Vinification is the process that transforms the grapes into wine. The process of vinification differ from region to region, financial state of the winery and the grape types. The harvesting time and the type of oak used for aging are based on the region in which the wine grapes are grown.

Wine making process involves the following stages:

  • The first step in wine making process is Harvesting or Picking. Grapes should be harvested at the right time in order to make good wine. Harvesting can be done either mechanically or by hand.
  • The process of separating the grapes from the stems and cluster parts is called Destemming. Some of the wine makers keep some fragments of the stem to increase the wine tannin.
  • After destemming the grapes are crushed to extract the juice from the skin. This is done before the fermentation process begins. In the olden days bare feet is used to extract the grape juice, now a day machines like crushers are used.
  • Separation of grape juice and the skin is named as pressing. After crushing the grape juice will flow freely, selected wineries use pressers to make sure maximum juice is released.
  • Once the grapes are pressed they are introduced into the process of fermentation. During this process the grape juice are converted into alcoholic beverage. The yeast interacts with the sugar in the grape juice and converts them into ethanol and carbon dioxide.
  • Once the wine is purified and refined, they are preserved with sulfur dioxide or potassium sorbate. During the natural process of fermentation a minimum amount of sulfites are produced, but more is added for the use of commercial preservation.
  • Wines are aged for a particular amount of time to get more welcoming wine. Once after purification, the wines are moved to wooden barrels for aging. Metal vats, concrete vats and glass carboys are also used in some cases to increase the flavor.
  • After aging, the wines are bottled. During the process of bottling a final dose of sulfite is added to the wine to prevent it from uninvited fermentation in the bottle. The bottles are then sealed with cork and screw caps.
Bordeaux 2019 en primeur

The Bordeaux 2019 en primeur campaign has been an unusual one. The coronavirus pandemic and subsequent international lockdowns meant that the traditional primeurs week did not take place – normally when journalists and wine experts head to the region and assess the new vintage. Decanter’s Jane Anson, based in Bordeaux, has tasted the 2019 samples […]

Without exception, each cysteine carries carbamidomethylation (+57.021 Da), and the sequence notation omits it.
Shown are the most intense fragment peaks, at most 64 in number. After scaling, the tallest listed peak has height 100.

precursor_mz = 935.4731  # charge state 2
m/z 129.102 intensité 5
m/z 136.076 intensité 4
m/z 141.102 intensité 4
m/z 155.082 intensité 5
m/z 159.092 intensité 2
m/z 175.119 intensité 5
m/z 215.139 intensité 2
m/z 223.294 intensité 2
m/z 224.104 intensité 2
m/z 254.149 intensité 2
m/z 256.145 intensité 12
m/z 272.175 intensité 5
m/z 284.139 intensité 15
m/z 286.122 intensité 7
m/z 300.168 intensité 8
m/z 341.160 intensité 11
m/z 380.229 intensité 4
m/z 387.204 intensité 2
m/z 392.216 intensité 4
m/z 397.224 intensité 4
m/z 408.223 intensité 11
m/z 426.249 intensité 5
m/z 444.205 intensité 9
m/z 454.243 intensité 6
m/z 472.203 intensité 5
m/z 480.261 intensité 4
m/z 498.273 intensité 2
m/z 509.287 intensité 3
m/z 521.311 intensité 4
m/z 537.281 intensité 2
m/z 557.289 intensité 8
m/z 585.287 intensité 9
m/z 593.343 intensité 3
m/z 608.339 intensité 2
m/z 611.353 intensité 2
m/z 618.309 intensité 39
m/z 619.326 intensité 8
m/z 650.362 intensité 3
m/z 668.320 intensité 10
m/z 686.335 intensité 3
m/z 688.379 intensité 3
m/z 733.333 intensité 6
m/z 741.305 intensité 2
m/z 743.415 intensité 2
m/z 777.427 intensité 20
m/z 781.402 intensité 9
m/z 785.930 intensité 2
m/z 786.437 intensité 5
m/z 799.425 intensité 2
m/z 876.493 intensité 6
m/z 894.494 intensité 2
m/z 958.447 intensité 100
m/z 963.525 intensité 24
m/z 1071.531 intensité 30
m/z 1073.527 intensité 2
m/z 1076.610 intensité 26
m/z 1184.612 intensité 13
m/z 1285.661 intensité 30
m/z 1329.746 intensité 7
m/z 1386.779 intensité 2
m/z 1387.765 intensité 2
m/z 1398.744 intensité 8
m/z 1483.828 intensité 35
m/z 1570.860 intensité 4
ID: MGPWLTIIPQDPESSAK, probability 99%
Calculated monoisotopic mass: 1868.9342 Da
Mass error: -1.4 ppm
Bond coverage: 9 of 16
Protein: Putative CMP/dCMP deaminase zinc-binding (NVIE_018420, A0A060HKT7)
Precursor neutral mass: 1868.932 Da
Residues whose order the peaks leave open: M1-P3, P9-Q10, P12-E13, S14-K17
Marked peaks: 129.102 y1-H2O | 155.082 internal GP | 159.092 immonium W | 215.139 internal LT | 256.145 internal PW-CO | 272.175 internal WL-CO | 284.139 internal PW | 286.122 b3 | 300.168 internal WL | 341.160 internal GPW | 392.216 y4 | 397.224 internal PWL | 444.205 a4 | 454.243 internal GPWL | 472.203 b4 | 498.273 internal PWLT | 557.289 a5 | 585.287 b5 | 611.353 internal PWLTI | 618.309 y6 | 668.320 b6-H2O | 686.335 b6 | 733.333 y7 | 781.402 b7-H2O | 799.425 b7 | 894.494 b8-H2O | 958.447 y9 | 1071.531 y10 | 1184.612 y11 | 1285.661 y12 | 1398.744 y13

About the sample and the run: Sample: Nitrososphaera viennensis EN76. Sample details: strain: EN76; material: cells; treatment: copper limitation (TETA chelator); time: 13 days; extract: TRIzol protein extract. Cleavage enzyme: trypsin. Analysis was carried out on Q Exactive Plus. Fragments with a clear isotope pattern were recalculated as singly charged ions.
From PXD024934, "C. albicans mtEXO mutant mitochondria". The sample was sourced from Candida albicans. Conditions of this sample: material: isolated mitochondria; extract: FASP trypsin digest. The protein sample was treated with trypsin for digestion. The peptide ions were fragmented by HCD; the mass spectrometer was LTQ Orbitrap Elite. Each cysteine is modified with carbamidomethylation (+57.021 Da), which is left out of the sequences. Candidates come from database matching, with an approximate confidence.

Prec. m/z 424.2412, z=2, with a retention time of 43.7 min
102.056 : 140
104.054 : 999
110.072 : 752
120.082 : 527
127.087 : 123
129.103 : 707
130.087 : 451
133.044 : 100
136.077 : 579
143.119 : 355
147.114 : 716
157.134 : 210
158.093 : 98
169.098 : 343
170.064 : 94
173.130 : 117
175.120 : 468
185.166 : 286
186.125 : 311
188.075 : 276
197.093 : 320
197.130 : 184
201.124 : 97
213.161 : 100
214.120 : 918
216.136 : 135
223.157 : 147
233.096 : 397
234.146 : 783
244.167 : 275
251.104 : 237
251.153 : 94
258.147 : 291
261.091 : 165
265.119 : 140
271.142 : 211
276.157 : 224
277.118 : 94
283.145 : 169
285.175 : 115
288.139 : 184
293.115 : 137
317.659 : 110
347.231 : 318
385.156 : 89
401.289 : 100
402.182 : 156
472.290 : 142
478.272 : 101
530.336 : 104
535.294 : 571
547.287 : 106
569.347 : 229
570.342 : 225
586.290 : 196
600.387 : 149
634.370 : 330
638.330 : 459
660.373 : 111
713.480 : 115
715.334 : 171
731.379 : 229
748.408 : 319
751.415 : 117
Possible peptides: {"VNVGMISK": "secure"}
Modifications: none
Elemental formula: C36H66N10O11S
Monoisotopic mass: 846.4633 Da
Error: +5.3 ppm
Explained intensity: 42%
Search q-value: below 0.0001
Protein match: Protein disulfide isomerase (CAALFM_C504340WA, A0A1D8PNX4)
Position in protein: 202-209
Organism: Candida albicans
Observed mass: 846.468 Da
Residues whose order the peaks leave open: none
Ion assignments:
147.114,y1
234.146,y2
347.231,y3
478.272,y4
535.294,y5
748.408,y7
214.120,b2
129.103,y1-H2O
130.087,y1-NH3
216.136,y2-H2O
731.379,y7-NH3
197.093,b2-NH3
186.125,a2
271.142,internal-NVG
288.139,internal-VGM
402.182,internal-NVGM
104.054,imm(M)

The post Bordeaux 2019: En primeur appeared first on Decanter.


Bordeaux 2019 en primeur

The Bordeaux 2019 en primeur campaign has been an unusual one. The coronavirus pandemic and subsequent international lockdowns meant that the traditional primeurs week did not take place – normally when journalists and wine experts head to the region and assess the new vintage. Decanter’s Jane Anson, based in Bordeaux, has tasted the 2019 samples […]

The post Bordeaux 2019: En primeur appeared first on Decanter.

Bordeaux 2019 en primeur

The Bordeaux 2019 en primeur campaign has been an unusual one.

The coronavirus pandemic and subsequent international lockdowns meant that the traditional primeurs week did not take place – normally when journalists and wine experts head to the region and assess the new vintage.

Decanter’s Jane Anson, based in Bordeaux, has tasted the 2019 samples –all while following social distancing measures – to still provide Decanter Premium readers with an extensive report on the vintage, with tasting notes and scores.

The campaign has sprung into life after a slow start, with some well-known châteaux dropping prices as much as 30% compared to 2018. Find the latest on the campaign releases here. 

According to Anson’s initial report on what to expect from the vintage, the ‘Left Bank seem less lush but more structured than in 2018, so closer to 2016 in style. But, I have so far found there is less consistency as you move down the rankings than in 2016.’

‘The top Right Bank wines seem closer to 2018 in style. They are rich and lush in many cases, although with slightly higher acidity levels than in 2018.’

Need to refresh your memory of the 2018 vintage? Find our overviews and scores here. 

Keep checking Decanter.com as we report on the campaign and Decanter Premium for Anson’s full report, with tasting notes and scores.


You might also like:

Video: How to taste Bordeaux en primeur wines – with Jane Anson

Bordeaux: The five first growths

Left and Right Bank Bordeaux: What’s the difference?

The post Bordeaux 2019: En primeur appeared first on Decanter.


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Each wine is unique. Soil, weather, geology, varietals, and the style of wine making, are all decisive yet variable factors that give each wine a unique character.
Each wine is unique. Soil, weather, geology, varietals, and the style of wine making, are all decisive yet variable factors that give each wine a unique character.
Winemakers all over the world are combining wine making traditions of millennia with innovative approaches and ideas, to address consumer demand for high quality products and a sustainable and healthy lifestyle.
Winemakers all over the world are combining wine making traditions of millennia with innovative approaches and ideas, to address consumer demand for high quality products and a sustainable and healthy lifestyle.

Laurel Gray Vineyards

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